After nitriding in the ammonia atmosphere the material is then heated in a carbiding gas mixture which comprises hydrogen and a carbiding component selected from the group consisting of carbon monoxide, methane, ethane, propane, ethylene, propylene, and mixtures thereof. The molar ratio of hydrogen to carbiding component in the carbiding gas mixture ranges preferably from about 2 to about 100. Optionally, the carbiding gas mixture may contain a suitable diluent such as a noble gas, for example, helium, neon, argon, krypton or xenon. When a noble gas is utilized as a diluent the molar ratio of a noble gas to carbiding component will range up to about 100. Optionally, also, hydrogen iodide is added to the carbiding gaseous mixture to facilitate the carbiding reaction. This material seems to accelerate the carbiding reaction and tends to allow carbiding temperatures to be minimized. When hydrogen iodide is utilized, the molar ratio of hydrogen iodide to carbiding component will range preferably from about 0.1 to about 4. The preferred carbiding temperature range to be utilized will typically range from about 700° C. to about 800° C.
Part I: Composition Preparation
In a typical preparation Kaiser KA-201 Al2 O3 (SA=256 m2 /g) was used as catalyst support and was calcined at 500° C. for 1 hour before use. A dilute aqueous NH4 OH solution of ammonium meta-tungstate was used to dry impregnate the Al2 O3 to a 30% by wt. metal loading followed by drying for 1 hour in a vacuum oven at 150° C. This material was then calcined under Ar for 1 hour at 500° C. to give WO3 /Al2 O3 followed by reaction in an NH3 stream (400 cc/min) at 750° C. for 16 hours. After reaction the W2 N/Al2 O3 was cooled to room temperature in an argon stream to prevent adsorption of NH3 on the support. X-ray diffraction data on the reaction product confirmed the presence of well crystallized W2 N with some W° present. Elemental analysis gave a W/N ratio of 1.0/0.9, somewhat high in nitrogen for W2 N (calculated W.N=1.0/0.5). The support surface area after nitriding was found to be 102 m2 /g. W2 N/Al2 O3 catalysts of 50% by wt metal loadings were prepared similarly and analytical data was again consistent with the formulation of this material as largely W2 N/Al2 O3 with surface areas of 95 m2 /g.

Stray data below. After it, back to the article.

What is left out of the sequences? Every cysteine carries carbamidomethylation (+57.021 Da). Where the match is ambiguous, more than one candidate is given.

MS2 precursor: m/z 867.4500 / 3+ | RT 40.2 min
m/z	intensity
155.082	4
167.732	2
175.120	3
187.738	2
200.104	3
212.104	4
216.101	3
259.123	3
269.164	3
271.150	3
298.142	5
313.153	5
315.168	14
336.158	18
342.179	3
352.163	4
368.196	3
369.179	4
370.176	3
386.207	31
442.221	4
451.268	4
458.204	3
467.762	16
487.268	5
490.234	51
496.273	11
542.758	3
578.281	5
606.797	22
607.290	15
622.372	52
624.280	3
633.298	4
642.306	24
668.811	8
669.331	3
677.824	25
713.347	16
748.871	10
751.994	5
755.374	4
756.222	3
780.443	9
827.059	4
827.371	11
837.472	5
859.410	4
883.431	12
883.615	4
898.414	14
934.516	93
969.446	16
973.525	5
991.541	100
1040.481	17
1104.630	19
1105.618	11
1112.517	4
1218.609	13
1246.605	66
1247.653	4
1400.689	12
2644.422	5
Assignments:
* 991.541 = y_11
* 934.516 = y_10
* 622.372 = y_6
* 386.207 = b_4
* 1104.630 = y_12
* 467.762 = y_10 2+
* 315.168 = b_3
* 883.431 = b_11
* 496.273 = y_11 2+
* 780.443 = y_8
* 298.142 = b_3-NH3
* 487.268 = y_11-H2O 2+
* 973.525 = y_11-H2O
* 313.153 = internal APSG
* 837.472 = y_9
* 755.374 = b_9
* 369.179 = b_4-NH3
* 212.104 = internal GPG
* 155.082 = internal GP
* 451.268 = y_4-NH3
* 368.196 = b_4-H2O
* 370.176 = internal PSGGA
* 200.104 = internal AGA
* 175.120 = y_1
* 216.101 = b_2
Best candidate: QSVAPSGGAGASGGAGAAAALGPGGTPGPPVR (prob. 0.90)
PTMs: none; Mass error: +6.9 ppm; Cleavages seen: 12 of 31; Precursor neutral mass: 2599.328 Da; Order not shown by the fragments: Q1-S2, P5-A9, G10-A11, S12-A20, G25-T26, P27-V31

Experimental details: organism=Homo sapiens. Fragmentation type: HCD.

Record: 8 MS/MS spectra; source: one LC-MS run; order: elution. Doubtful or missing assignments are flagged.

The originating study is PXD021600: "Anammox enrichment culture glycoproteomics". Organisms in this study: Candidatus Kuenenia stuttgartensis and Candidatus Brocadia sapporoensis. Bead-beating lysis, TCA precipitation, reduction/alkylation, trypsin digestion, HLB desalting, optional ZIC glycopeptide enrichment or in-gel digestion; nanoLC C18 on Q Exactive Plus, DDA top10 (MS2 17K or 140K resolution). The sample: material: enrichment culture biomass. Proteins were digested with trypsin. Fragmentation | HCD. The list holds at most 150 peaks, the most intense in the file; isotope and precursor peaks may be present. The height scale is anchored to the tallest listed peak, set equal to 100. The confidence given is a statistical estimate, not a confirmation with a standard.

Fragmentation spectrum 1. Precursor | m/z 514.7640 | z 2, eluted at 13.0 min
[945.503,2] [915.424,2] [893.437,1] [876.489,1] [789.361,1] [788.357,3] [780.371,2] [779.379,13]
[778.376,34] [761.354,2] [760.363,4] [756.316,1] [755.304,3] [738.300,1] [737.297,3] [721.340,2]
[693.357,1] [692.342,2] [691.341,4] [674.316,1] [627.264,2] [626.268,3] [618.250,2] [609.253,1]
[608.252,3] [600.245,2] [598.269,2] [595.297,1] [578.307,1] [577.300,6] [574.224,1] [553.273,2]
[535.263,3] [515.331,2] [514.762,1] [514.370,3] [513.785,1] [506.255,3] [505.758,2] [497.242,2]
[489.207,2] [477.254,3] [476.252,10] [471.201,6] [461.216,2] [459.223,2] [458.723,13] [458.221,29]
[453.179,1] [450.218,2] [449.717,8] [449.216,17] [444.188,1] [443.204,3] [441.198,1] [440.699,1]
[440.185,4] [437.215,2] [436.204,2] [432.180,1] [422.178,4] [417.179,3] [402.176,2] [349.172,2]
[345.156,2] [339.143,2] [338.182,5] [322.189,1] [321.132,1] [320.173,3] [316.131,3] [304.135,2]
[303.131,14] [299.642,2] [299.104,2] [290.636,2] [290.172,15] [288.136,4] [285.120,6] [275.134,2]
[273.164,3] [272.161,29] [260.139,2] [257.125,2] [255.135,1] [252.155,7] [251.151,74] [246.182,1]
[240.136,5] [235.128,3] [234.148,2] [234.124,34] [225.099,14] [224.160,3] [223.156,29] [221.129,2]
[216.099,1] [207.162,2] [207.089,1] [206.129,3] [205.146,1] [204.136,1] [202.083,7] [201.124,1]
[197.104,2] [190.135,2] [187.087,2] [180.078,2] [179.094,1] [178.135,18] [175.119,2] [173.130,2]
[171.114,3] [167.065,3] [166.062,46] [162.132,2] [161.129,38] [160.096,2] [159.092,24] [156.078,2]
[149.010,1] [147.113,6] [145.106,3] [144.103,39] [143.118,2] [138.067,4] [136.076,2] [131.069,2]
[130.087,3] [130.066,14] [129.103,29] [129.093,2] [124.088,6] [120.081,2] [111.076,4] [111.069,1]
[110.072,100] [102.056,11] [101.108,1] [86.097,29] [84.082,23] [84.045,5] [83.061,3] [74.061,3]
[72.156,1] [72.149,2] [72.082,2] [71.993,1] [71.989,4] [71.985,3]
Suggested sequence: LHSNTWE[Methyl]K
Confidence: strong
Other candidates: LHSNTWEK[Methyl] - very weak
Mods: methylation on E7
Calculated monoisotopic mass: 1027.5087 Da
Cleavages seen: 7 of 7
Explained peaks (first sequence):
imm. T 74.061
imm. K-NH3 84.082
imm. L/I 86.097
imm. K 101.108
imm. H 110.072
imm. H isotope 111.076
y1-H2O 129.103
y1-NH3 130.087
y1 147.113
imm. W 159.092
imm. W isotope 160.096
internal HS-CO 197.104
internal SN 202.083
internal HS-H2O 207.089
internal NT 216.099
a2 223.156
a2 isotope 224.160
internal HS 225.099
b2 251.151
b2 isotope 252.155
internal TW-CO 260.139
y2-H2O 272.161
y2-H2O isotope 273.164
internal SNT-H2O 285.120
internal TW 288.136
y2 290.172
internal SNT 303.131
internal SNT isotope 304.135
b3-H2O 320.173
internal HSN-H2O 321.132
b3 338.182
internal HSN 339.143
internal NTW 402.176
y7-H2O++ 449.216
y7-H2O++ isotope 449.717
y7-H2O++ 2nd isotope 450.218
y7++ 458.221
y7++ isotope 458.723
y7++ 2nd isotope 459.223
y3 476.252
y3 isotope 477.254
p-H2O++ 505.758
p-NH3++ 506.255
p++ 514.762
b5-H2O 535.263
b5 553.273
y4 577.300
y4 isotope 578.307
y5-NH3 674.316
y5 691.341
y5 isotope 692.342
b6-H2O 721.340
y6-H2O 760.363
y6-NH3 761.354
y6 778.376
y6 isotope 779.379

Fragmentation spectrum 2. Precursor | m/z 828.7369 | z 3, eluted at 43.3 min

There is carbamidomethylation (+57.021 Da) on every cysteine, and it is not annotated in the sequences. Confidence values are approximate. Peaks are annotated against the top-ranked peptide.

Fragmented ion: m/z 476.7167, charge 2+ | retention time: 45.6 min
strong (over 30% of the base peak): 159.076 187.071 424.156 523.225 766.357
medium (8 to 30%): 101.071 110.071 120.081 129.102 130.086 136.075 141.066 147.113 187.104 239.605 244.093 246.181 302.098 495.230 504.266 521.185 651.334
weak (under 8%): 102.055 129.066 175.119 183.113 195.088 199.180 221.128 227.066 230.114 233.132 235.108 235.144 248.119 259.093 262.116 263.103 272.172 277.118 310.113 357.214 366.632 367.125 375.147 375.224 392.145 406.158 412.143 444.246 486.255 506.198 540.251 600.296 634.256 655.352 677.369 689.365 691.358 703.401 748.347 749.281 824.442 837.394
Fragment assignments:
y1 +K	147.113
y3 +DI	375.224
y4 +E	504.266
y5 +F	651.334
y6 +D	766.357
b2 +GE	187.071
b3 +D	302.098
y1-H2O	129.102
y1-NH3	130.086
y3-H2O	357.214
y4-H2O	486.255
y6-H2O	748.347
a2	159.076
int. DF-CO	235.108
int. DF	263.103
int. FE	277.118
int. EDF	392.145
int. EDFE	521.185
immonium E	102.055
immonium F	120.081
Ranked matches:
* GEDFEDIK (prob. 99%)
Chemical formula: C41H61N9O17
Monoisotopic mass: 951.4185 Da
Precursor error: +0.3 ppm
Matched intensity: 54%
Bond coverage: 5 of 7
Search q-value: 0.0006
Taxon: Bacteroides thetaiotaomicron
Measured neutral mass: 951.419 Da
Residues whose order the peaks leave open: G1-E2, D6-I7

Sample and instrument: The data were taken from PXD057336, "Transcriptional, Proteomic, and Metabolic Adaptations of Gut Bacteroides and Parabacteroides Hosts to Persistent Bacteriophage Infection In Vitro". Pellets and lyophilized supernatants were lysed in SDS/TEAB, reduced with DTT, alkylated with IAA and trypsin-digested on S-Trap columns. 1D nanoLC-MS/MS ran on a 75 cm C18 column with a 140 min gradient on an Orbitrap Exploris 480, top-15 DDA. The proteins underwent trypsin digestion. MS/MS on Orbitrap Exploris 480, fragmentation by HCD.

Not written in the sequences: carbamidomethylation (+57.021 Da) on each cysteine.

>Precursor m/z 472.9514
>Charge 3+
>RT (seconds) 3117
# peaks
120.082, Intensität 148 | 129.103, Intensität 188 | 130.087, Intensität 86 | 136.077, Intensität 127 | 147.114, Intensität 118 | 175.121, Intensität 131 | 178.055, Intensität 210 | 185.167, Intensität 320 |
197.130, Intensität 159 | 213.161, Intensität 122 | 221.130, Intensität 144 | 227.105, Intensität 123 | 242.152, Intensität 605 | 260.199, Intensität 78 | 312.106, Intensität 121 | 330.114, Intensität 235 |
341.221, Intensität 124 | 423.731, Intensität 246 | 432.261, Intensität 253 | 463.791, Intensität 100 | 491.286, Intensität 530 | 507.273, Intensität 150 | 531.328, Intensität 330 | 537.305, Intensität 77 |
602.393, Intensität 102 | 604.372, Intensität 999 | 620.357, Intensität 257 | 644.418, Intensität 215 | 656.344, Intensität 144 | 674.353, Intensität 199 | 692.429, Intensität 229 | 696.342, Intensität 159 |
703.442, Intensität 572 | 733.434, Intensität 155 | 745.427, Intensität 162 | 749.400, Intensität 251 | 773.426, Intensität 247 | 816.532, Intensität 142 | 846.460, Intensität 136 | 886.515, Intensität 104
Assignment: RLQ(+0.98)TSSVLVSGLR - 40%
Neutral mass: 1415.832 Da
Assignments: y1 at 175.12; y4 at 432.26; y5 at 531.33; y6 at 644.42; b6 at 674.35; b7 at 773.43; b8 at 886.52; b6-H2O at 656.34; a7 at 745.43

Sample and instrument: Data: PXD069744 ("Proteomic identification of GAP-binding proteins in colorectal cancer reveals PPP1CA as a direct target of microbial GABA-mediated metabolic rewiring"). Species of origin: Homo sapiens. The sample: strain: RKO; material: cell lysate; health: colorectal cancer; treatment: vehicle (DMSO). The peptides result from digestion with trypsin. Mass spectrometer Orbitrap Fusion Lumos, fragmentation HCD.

The W2 N/Al2 O3 (30% by wt metal) was treated with 400 cc/min Ar/H2 /CH4 (90:8:2) at 750° C. for 17 hours. X-ray data showed strong diffraction lines for WC and weaker lines for W2 N. Analytical data gave a N/W ratio of 0.3/1, C/W ratio of 0.9/1 and (C+N)/W ratio of 1.2/1. The surface area after carbiding was found to be 94 m2 /g.
The most active WC/Al2 O3 catalyst (50% by wt W) was obtained by treating W2 N/Al2 O3 with 430 cc/min of H2 /HI/C3 H8 (94:4:2) for 16 hours at 750° C. X-ray diffraction results on this material also showed strong diffraction lines for WC/Al2 O3.
Part II: Composition Utilization as Catalyst
Dealkylation, dehydrogenation & cracking reactions
In order to test the catalytic activity of the supported tungsten carbide composition prepared as described above, methylcyclohexane was chosen as a model substrate. This material can reflect not only dehydrogenation activity, but can also give an indication of dealkylation activity (toluene to benzene) and of cracking activity (methylcyclohexane to light hydrocarbons). A high pressure trickle phase reactor was used with a feed flow rate of 9.2 ml/hour using a syringe pump, 9.2 ml catalyst, LHSV=1, H2 /feed=4/1, H2 pressure=375 lb, and 9.0 l/hr H2 flow. Liquid product was collected and weighed and product composition was determined by GC analysis on an SE-30 column. Gas phase product volume was determined via flow rate through a wet test meter and gas composition was determined by GC-MS analysis. The results are shown in Table I that follow.
TABLE I______________________________________Alumina Supported Tungsten - Carbide Composition______________________________________ 1. Temperature 480° C. 525° C. 2. Exit Gas (l/hr) 10.10 11.76 3. Liquid Product (g/hr) 6.34 5.42 C7 C7 4. Products mmoles equivs mmoles equivs 5. CH4 (g)a (dealkylation) 1.6 0.2 3.6 0.5 6. CH4 (g) (cracking) 2.6 0.4 24.0 3.4 7. C2 H6 (g) 0.9 0.3 4.9 1.4 8. C3 H8 (g) 0.2 0.1 2.1 0.9 9. C4 H10 (g) 0.2 0.1 1.4 0.810. C5 H12 (g) 0.4 0.3 1.0 0.711. C4 ave (l)b 15.5 8.8 10.3 5.912. Toluene (l + g) 25.2 25.2 47.0 47.013. Benzene (l + g) 1.6 1.4 3.6 3.114. Feed (l + g) 31.1 31.1 2.8 2.815. Selectivity (%)16. Toluene 68.5 73.817. Benzene 4.3 5.718. Aromatics 72.8 79.519. Cracking 27.2 20.520. Materials Balance (%) 94.0 92.121. Feed Conversion (%) 54.2 95.8______________________________________ a g and l in lines 5-13 refer to "gas" and "liquid", respectively b Cracked products in liquid phase assumed to have average molecular weight = C4 H10